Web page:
The Puppet Masters

By Robert A. Heinlein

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Robert A. Heinlein is one of the heavyweights of the science fiction world, and The Puppet Masters is a fascinating first contact exploration with a social message undertone. The Puppet Masters explores humanity’s resistance to a form of alien control which has managed to infiltrate even the upper tiers of the US government. Protagonist Sam Cavanaugh helps readers relate to Heinlein’s depiction of the alien infiltration of Iowa.


Close Encounters of the Third Kind

By Steven Spielberg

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Steven Spielberg’s Close Encounters Of The Third Kind is remarkable due to the fact that many fans of the film version offer equal praise for the novel. As well as offering probably the best known depiction of first contact, Close Encounters Of The Third Kind offers a relatable story featuring many hallmarks of 70s and 80s American culture. A true landmark within the first contact genre.



By Peter Cawdron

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Peter Cawdron considers the implications of first contact between humanity and an alien civilization with a giant technological gap. Anomaly draws upon scientific concepts related to communication and new physics, but presents them in a lightweight, relatable way which is accessible to almost any reader. The focus of Anomaly is on the human response to a first contact scenario, rather than the science behind it.


The Three-Body Problem

By Liu Cixin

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The Three-Body Problem is the first installment in Liu Cixin’s ‘Remembrance of Earth’s Past’ series. The Three-Body Problem draws upon heavy scientific concepts, such as frontier science, but relates them through the lens of human experience and emotion. Cixin is also able to merge ideas related to personal human freedom and society with classic first contact tropes.



By Michael F. Flynn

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Michael F. Flynn presents a unique take on the first contact genre by exploring it from the perspective of a priest in the 1400s. Flynn offers a thorough and convincing portrayal of both the German society of the 1400s as well as the alien race. Eifelheim is an ideal choice for first contact fans looking for an atypical depiction of the scenario and its implications for human history.


The Forge of God

By Greg Bear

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Greg Bear begins his Forge of God series with this novel depicting first contact between humanity and an alien messenger. The story makes use of concepts from science and geology to consider the implications of an alien warning and humanity’s response to it. The Forge of God has a gripping narrative structure to keep readers hooked until the last page.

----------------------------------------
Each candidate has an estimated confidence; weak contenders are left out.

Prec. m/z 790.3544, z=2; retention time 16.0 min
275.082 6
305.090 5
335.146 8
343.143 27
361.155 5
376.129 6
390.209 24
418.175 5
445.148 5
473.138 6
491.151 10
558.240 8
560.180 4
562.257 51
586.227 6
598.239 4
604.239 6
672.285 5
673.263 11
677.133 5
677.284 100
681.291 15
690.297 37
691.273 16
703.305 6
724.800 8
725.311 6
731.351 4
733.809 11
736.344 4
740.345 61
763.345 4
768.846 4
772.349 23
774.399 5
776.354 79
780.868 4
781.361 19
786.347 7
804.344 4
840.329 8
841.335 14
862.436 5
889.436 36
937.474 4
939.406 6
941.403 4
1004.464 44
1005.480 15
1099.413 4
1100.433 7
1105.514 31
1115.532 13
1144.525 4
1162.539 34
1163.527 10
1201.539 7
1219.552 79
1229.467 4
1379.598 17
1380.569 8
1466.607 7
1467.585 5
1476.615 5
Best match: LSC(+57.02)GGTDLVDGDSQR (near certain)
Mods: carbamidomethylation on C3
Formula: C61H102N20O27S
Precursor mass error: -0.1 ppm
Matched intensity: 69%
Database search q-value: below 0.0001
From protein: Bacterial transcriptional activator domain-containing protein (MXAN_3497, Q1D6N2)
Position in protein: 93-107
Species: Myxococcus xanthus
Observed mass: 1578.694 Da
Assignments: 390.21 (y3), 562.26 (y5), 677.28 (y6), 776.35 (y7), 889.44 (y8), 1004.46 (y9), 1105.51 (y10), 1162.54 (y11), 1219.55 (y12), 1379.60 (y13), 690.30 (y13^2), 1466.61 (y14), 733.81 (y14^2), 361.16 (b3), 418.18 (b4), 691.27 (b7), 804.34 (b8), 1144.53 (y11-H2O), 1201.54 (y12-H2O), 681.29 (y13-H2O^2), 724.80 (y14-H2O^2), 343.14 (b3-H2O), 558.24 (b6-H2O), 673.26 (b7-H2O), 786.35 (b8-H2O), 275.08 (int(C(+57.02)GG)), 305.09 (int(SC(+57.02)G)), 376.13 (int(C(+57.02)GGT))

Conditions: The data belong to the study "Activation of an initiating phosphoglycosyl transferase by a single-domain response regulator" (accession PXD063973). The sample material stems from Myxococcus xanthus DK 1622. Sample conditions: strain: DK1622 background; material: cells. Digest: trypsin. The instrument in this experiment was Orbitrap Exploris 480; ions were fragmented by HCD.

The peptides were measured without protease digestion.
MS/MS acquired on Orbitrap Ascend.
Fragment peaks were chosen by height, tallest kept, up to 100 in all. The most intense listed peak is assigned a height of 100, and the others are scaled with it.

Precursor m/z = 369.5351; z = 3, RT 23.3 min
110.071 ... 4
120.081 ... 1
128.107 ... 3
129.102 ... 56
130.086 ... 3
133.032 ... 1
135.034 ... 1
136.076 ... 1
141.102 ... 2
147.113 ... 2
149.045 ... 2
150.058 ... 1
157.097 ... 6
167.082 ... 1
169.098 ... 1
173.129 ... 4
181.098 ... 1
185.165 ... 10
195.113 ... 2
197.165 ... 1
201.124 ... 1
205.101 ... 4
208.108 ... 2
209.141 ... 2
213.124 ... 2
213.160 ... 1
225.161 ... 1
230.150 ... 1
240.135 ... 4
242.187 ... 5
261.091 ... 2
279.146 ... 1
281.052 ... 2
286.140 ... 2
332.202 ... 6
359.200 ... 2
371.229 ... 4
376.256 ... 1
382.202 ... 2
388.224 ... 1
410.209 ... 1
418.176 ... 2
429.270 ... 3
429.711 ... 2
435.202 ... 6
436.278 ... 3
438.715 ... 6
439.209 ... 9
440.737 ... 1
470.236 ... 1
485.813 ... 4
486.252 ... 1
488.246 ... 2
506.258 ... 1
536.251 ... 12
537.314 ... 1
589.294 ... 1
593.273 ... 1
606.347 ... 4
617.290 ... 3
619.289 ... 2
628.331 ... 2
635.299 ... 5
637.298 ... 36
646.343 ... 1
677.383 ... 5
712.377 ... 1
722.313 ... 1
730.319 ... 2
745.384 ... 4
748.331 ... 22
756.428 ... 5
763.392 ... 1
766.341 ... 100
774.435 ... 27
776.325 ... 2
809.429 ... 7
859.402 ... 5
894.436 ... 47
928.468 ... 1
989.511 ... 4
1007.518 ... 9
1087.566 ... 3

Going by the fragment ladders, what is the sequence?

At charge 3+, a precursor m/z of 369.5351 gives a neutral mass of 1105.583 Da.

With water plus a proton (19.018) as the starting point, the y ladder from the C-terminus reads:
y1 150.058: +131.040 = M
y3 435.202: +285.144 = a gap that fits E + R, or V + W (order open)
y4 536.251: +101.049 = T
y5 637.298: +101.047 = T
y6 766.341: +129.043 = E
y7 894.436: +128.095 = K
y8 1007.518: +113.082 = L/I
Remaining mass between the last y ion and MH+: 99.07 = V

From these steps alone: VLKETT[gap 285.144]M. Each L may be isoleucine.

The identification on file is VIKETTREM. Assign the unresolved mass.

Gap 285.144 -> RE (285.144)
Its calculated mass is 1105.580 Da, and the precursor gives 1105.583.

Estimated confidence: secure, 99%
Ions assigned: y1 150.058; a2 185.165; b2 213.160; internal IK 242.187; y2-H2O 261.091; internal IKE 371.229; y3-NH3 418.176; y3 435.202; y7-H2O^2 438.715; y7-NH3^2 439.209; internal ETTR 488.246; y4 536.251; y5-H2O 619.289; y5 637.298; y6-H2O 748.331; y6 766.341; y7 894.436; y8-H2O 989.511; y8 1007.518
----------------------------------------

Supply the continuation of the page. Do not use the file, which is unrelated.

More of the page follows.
By David Brin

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David Brin uses Existence to explore the first contact scenario from the relatable perspective of orbital garbage collector Gerald Livingston. Existence is fascinating for contemporary readers as it explores the logical conclusion of our current computer age and grapples with questions related to AI and big data. Existence is a fine example of serious, technical science fiction with a relatable human protagonist.



By Larry Niven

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Footfall by Larry Niven is an exciting depiction of a first contact scenario taking place within the context of an alien invasion. The novel makes use of themes of its 1980s time of writing such as the relations between the United States and the Soviet union. Footfall’s focus is on action and excitement, and is a great choice for science fiction fans who prefer exhilarating stories to ponderous meditation.


Blind Lake

By Robert Charles Wilson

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Robert Charles Wilson offers a fascinating take on the first contact genre by considering the implications of being able to watch, but not interact with, an alien species. Blind Lake explores ideas relating to human fear, government control, and the commonality between all sentient life. Wilson is equally praised for his handling of scientific concepts and his narrative command, with the ending in particular drawing praise.



By Robert J Sawyer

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Robert J Sawyer draws upon themes from both the first contact tradition as well as broader science fiction in Rollback. The story focuses on Dr. Sarah Halifax, the decoder of the first two messages ever received by humankind from aliens. Rollback focuses heavily on Halifax and her husband, and much of the book is dialogue driven. The novel is an ideal choice for fans of human focused first contact science fiction. 


The Color of Distance

By Amy Thomson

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The Color of Distance is a first contact story exploring a sole survivor’s attempt to survive and assimilate into a strange alien world. Author Amy Thomson deploys a narrative which switches perspectives between the main human character and several alien characters, offering insight into the alien psyche which isn’t always found in first contact novels. The Color of Distance is widely praised for its convincing and thorough depiction of the alien world on which it is set.


In the Ocean of Night

By Gregory Benford 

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Gregory Benford’s first contact story was originally released in an episodic format. The story focuses on the interception of what seems to be an asteroid on course to collide with Earth, but is in actual fact a disguised alien spacecraft. In the Ocean of Night offers an interesting tale, spanning decades, pondering the intentions of alien societies and the ways in which humans are likely to respond.


Yesterday's Kin

By Nancy Kress